20th November 2020
The United Kingdom government is currently making it (even) more difficult to prosecute its armed services for historic war crimes.
On this I did a video essay for the Financial Times (written and presented by me, produced by the estimable Tom Hannen).
The United Kingdom and war crimes (and torture in particular) is a depressing subject – from Kenya and Northern Ireland to Iraq and Afghanistan, there are cover-ups and other attempts to avoid scrutiny.
But there are other, more refreshing approaches to official accountability.
The Australian government has now published a report into war crimes in Afghanistan by its own special forces.
Australia has today released a report into war crimes by its own special forces.— Freedom from Torture (@FreefromTorture) November 19, 2020
The report finds evidence of dozens of murders of Afghan civilians.
Accountability matters.#BreretonReport #OverseasOperationsBillhttps://t.co/pk1Z4veyNn
The report of by Paul Brereton, the Inspector-General of the Australian Defence Force Afghanistan Inquiry Report is an extraordinary and highly important document.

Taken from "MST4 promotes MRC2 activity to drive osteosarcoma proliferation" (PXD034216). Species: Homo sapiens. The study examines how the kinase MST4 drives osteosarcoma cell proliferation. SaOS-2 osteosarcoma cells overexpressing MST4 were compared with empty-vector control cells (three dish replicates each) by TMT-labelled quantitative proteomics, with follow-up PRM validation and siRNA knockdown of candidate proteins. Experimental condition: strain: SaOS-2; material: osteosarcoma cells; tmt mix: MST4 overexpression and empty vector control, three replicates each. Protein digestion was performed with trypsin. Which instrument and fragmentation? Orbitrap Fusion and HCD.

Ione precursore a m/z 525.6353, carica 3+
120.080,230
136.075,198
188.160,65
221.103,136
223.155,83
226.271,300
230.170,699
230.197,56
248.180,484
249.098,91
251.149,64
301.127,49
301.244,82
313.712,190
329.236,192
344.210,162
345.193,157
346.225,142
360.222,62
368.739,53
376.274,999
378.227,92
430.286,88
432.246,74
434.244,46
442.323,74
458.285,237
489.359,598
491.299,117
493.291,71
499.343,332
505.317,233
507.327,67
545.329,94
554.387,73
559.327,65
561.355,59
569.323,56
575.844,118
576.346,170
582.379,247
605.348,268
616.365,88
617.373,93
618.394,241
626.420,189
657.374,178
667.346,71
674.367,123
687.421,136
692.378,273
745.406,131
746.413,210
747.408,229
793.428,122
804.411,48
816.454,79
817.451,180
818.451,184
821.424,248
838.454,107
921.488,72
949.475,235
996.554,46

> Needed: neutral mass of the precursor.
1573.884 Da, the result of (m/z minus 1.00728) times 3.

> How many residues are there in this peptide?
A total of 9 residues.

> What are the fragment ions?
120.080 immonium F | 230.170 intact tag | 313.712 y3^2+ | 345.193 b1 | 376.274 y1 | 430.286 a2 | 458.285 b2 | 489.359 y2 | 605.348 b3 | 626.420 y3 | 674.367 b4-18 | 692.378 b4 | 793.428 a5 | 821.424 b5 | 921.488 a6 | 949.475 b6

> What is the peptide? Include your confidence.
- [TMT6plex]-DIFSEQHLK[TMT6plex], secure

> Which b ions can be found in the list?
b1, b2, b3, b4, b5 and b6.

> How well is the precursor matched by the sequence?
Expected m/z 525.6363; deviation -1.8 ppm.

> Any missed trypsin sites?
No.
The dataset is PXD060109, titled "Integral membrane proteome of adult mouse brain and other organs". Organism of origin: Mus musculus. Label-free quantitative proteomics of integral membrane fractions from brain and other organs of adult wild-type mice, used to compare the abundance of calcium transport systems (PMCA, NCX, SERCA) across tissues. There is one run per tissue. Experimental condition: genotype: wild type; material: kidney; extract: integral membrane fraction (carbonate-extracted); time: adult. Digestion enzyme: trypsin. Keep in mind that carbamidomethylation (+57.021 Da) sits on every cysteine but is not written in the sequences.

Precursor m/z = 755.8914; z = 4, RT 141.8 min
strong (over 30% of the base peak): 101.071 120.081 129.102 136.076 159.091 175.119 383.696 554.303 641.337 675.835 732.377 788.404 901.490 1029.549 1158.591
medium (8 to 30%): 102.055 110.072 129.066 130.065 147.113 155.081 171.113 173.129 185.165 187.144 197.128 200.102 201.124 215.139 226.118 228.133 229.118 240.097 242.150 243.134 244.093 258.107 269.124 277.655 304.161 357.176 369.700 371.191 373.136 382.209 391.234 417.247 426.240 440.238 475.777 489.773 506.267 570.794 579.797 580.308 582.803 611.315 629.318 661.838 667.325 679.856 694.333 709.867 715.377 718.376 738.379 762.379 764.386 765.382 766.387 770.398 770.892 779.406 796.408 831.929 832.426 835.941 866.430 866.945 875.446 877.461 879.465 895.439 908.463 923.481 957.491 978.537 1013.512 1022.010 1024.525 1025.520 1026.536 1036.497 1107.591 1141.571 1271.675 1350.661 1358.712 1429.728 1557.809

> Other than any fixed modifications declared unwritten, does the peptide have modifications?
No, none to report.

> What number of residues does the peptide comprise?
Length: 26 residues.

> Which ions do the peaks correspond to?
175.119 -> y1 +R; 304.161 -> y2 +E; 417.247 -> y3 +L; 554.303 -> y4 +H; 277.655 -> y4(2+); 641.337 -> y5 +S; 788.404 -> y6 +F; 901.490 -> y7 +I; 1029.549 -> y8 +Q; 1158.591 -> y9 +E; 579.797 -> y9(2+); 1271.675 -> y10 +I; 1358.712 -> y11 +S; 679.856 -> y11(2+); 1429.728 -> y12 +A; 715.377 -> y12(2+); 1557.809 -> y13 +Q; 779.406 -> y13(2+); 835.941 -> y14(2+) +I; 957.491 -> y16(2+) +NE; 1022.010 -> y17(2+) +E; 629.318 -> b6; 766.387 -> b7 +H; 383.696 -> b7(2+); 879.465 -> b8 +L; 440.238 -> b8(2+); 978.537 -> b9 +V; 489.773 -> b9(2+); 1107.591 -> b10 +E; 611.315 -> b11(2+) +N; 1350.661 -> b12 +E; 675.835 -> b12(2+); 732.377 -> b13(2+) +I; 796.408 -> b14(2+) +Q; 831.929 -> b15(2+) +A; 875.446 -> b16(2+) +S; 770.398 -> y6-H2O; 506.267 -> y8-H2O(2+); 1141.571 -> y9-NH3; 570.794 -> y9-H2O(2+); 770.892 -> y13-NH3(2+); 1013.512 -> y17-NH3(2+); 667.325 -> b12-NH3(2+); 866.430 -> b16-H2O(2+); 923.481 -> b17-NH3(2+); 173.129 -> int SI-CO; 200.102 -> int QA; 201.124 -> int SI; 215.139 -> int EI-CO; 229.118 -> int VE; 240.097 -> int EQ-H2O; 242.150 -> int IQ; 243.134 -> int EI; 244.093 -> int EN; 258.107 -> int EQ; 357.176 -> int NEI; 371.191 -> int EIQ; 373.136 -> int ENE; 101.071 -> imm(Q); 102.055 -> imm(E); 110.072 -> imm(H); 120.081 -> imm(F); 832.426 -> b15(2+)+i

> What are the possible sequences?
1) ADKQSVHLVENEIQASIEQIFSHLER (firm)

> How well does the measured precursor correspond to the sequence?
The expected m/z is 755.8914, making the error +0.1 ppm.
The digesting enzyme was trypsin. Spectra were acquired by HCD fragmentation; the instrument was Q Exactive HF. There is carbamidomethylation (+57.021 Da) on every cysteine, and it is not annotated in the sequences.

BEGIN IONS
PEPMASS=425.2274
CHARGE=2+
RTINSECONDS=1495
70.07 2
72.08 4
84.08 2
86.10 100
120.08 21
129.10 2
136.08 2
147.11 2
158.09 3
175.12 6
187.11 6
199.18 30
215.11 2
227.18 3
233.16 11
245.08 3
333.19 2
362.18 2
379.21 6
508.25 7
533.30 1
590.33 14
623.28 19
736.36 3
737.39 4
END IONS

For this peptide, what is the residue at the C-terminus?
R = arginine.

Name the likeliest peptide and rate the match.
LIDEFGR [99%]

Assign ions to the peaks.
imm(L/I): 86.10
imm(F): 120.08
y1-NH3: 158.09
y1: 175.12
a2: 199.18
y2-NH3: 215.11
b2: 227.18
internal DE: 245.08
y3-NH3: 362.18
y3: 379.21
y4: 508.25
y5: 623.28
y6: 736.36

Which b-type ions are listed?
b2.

The report is unflinching.
And in response to the report, the Australian government has already taken concrete steps.
War crimes happen, torture happens – and war crimes and torture can be committed by all sides, not just the ‘baddies’.
This is the nasty truth about conflict and human nature.
The question is about what to do about it when it happens.
One approach comprises official cover-ups, deflections, and smearing those seeking justice and accountability.
This is a misguided, short-term approach.
It means there is a sense of getting away with it, of permissiveness – and, in time, it means the armed services will lose valuable legitimacy when dealing with local populations.
The Australian approach is far harder, but a far better one.
Or, if there is acceptance that war crimes and torture took place, then there is then a shruggy ‘well, what is wrong with this?’ and ‘so what?’ and this dismissive attitude will get easy nods from political and media supporters.
Yet everything is wrong with war crimes and torture, and high standards matter and make a difference.
And the Australians seem to realise this, but the United Kingdom does not.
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